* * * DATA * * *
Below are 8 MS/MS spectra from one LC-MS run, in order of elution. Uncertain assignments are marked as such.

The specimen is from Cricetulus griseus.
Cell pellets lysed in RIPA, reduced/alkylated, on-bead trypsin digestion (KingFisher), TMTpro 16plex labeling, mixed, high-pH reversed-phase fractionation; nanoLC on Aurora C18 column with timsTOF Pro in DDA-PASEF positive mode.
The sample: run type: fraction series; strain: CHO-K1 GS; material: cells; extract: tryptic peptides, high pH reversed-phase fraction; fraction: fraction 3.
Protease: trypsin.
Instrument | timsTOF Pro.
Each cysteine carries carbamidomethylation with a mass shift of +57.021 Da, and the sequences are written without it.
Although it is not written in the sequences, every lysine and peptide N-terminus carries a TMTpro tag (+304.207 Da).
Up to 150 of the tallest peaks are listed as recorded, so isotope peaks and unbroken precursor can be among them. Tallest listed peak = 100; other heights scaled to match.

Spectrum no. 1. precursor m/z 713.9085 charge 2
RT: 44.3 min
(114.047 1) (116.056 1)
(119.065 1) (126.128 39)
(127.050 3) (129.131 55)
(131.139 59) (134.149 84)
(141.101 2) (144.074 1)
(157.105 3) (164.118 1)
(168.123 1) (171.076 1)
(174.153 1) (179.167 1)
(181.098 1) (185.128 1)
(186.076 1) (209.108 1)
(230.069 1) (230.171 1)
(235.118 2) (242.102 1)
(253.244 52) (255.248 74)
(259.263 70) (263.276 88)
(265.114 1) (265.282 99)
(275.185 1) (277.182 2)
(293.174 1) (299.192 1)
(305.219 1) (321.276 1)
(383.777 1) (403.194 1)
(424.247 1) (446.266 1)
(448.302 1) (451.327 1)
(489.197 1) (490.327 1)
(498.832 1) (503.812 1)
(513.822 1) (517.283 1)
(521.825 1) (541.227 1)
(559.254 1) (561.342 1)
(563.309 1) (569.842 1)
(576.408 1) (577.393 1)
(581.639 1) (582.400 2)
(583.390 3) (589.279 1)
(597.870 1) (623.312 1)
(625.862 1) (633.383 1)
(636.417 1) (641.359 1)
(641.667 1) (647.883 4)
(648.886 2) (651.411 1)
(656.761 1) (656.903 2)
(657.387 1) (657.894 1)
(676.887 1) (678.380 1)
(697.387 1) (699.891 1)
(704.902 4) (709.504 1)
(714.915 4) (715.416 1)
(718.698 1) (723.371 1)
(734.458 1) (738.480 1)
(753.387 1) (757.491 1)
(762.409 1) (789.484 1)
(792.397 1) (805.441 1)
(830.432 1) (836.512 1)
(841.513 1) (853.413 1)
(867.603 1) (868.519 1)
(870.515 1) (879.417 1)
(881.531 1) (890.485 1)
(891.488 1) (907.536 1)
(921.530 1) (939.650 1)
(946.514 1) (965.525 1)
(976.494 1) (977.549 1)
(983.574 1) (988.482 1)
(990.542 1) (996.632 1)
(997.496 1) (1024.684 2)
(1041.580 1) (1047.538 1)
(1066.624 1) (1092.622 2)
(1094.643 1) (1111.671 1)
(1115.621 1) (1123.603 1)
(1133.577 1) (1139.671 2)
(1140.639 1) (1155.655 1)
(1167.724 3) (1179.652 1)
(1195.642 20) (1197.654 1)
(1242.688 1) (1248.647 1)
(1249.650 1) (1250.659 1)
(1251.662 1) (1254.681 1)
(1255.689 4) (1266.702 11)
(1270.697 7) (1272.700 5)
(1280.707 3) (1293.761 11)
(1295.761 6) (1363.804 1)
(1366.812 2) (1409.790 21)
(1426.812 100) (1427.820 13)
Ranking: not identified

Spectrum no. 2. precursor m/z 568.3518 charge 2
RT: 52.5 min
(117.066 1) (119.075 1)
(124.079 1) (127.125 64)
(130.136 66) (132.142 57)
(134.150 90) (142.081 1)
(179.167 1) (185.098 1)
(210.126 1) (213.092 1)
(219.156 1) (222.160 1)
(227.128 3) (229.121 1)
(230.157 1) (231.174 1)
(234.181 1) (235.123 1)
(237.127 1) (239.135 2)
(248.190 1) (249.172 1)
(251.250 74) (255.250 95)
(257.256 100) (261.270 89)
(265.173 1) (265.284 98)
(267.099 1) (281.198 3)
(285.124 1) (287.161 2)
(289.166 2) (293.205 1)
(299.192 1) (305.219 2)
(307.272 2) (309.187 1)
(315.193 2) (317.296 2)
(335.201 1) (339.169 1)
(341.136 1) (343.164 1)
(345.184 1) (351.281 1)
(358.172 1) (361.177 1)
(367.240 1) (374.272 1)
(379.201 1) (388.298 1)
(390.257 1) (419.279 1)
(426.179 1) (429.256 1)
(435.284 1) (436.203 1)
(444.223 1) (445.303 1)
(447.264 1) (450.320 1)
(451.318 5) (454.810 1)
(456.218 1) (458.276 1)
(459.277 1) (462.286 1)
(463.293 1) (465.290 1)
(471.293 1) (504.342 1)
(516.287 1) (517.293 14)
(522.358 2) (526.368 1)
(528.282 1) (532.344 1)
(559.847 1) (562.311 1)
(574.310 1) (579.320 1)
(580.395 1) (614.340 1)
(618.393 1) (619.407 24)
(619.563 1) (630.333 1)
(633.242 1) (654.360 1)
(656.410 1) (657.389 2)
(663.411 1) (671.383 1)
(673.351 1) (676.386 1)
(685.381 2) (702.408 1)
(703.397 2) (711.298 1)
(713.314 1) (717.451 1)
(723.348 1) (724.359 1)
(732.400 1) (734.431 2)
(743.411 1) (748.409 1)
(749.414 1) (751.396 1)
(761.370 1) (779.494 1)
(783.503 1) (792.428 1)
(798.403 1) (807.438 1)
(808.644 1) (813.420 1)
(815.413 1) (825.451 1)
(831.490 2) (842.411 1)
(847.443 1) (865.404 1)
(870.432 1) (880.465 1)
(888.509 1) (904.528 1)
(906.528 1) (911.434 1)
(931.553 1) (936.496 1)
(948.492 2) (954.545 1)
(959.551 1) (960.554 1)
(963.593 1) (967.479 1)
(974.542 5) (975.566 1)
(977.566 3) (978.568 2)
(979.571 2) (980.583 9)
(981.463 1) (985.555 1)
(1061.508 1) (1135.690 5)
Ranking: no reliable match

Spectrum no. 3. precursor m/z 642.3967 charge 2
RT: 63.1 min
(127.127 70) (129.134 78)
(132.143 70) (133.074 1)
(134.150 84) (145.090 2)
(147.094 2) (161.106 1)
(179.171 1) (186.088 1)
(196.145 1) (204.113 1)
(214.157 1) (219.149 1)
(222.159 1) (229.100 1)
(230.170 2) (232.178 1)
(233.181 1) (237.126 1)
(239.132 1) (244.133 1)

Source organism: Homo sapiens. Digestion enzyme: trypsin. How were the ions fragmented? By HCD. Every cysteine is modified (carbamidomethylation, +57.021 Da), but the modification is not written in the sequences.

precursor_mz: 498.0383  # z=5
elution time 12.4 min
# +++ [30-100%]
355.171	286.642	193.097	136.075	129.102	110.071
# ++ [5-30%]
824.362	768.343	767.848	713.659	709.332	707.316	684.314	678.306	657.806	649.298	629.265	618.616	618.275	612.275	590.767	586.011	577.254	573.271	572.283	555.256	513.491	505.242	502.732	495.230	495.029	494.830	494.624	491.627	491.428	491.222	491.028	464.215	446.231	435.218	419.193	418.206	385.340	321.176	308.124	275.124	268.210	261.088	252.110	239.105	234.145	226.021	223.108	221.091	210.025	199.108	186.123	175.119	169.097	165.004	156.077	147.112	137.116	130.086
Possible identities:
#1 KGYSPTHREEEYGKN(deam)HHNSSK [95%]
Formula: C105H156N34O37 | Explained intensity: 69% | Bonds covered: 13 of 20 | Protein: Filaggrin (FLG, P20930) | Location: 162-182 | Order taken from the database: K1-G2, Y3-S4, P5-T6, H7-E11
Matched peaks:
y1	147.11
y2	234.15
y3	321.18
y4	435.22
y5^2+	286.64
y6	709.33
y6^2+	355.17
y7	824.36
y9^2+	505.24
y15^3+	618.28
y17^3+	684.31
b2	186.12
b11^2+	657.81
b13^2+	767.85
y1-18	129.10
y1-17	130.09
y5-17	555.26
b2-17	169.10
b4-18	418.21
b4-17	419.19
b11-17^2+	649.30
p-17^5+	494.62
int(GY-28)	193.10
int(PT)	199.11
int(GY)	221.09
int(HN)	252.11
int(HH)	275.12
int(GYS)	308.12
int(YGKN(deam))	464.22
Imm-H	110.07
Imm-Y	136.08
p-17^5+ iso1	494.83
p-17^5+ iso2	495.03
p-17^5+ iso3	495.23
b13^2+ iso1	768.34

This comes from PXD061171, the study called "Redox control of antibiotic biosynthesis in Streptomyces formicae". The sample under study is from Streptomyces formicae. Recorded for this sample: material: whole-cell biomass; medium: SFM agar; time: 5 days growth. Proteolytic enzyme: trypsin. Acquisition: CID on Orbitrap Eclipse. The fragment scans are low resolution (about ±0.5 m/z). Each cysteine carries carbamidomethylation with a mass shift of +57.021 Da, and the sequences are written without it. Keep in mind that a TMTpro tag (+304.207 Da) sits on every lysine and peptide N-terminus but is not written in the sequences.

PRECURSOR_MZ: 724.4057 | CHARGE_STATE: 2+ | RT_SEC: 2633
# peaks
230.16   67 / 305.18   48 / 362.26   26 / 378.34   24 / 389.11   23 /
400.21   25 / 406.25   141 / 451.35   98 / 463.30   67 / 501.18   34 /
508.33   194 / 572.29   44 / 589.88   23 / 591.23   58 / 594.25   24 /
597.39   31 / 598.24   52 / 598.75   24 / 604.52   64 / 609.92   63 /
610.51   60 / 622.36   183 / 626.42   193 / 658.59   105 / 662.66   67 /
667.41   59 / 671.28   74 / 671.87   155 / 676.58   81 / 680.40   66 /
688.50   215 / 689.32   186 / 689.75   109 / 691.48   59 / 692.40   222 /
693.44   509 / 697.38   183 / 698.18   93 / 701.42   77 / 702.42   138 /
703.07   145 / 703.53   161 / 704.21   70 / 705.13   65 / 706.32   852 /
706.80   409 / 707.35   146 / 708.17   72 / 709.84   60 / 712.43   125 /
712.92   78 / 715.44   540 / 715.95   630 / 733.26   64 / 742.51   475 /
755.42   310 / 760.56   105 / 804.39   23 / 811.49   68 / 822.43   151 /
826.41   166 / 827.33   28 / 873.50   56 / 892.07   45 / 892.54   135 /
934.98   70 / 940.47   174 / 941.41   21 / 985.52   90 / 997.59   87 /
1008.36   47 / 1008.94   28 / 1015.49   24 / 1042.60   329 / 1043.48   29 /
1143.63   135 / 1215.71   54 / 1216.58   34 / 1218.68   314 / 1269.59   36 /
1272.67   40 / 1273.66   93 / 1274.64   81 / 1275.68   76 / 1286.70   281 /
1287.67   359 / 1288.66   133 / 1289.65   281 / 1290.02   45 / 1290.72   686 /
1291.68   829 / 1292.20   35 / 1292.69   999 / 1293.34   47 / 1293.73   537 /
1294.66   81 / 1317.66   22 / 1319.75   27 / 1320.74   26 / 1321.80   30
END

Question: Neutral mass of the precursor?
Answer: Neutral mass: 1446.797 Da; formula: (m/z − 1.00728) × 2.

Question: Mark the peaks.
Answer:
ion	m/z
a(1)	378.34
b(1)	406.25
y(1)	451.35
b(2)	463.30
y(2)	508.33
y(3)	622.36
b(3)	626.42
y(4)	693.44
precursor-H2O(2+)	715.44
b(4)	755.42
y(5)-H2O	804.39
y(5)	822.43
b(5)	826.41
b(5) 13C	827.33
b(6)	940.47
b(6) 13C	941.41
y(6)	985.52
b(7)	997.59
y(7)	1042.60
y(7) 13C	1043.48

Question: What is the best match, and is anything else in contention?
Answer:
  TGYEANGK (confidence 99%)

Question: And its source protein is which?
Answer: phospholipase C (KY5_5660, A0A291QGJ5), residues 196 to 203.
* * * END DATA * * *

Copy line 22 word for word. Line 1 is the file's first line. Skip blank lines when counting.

(230.069 1) (230.171 1)